HC: And he notices, “The women’s hands were empty. No pocketbook, no change purse, no wallet, no keys, no small paper bag, no comb, no handkerchief. They carried nothing. Milkman had never in his life seen a woman on the street without a purse slung over her shoulder, pressed under her arm, or dangling from her clenched fingers. These women walked as if they were going somewhere, but they carried nothing in their hands.”

In Morrison’s utopia, it’s the women in particular who walk unencumbered. It’s a pointed observation about the mobility denied to women precisely because gendered female clothing often lacks pockets. There’s the freedom to move without pockets, and then there’s the freedom to move with pockets, without a heavy purse. Pockets can be great. Just ask the writer Nicholson Baker. Unlike your utopian nudists, he does not see pockets as an affliction.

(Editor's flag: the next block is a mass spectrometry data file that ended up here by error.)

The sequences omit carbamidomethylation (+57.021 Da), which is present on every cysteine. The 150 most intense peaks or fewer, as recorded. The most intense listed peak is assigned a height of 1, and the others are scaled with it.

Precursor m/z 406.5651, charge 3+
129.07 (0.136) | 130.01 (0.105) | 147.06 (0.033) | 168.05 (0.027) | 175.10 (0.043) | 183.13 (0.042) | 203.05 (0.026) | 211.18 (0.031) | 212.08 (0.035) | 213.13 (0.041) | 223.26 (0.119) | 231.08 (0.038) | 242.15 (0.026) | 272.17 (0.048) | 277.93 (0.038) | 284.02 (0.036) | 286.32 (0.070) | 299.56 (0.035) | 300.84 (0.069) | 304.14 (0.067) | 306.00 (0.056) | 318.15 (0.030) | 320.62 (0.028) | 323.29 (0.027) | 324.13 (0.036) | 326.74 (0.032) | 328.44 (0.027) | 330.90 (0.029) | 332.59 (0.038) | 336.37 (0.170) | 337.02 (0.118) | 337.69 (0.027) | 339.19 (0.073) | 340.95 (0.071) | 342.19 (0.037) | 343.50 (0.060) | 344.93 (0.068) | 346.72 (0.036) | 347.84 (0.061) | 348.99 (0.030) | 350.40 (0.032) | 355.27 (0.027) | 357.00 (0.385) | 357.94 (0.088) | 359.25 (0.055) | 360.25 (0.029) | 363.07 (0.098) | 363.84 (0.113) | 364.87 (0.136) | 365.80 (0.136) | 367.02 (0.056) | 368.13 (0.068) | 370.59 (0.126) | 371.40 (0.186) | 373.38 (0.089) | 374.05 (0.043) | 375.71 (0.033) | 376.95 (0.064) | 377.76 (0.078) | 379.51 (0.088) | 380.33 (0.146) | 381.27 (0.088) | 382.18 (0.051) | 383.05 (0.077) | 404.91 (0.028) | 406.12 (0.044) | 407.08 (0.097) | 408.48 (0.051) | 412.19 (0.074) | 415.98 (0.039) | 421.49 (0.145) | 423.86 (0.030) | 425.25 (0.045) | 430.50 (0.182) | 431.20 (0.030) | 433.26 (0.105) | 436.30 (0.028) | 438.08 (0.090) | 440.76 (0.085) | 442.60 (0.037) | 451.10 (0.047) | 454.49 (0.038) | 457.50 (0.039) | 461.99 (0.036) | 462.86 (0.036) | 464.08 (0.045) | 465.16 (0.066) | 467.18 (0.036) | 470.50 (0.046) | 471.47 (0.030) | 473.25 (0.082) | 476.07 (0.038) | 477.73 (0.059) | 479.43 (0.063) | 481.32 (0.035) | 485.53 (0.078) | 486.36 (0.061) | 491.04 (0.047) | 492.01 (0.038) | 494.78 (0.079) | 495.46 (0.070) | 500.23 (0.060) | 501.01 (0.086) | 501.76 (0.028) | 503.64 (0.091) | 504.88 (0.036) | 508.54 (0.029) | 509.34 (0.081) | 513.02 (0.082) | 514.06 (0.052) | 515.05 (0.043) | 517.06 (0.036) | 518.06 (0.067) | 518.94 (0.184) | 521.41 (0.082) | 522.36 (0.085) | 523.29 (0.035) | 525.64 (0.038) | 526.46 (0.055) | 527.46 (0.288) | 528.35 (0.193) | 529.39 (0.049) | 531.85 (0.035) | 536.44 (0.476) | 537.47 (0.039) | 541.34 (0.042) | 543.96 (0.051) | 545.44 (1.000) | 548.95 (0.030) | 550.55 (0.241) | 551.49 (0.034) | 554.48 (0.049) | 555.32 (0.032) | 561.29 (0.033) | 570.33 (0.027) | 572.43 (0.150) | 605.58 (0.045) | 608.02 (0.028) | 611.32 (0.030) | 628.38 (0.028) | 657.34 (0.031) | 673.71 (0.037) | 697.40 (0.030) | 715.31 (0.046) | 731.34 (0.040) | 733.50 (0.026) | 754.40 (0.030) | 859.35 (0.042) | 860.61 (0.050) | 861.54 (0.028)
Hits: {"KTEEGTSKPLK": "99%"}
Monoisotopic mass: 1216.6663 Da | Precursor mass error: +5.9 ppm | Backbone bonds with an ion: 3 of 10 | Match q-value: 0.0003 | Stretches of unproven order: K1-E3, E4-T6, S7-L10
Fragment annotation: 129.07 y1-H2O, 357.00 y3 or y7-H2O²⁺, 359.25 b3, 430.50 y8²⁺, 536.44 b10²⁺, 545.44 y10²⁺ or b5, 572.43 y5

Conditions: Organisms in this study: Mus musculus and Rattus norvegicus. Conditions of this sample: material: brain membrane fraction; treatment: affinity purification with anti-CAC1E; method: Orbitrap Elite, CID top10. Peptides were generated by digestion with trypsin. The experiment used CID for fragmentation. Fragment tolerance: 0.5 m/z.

Nicholson Baker: I’m a pocket-loving guy. At any moment I got a couple pens—like why would you have just one pen? For a long time I tried to do everything with pockets.

He’d stuff his shirt pockets with notes he took during the day.

NB: And then at the bottom you’ll find, completely squashed and creased, is some ancient receipt on crinkly paper, for a transaction you’ve completely forgotten. So there’s all this history going on. And yet it seems as if you’re just striding unencumbered through the day.

He says he’s always found pockets an important way of thinking about the world, precisely because they represent the border between the world and the mind.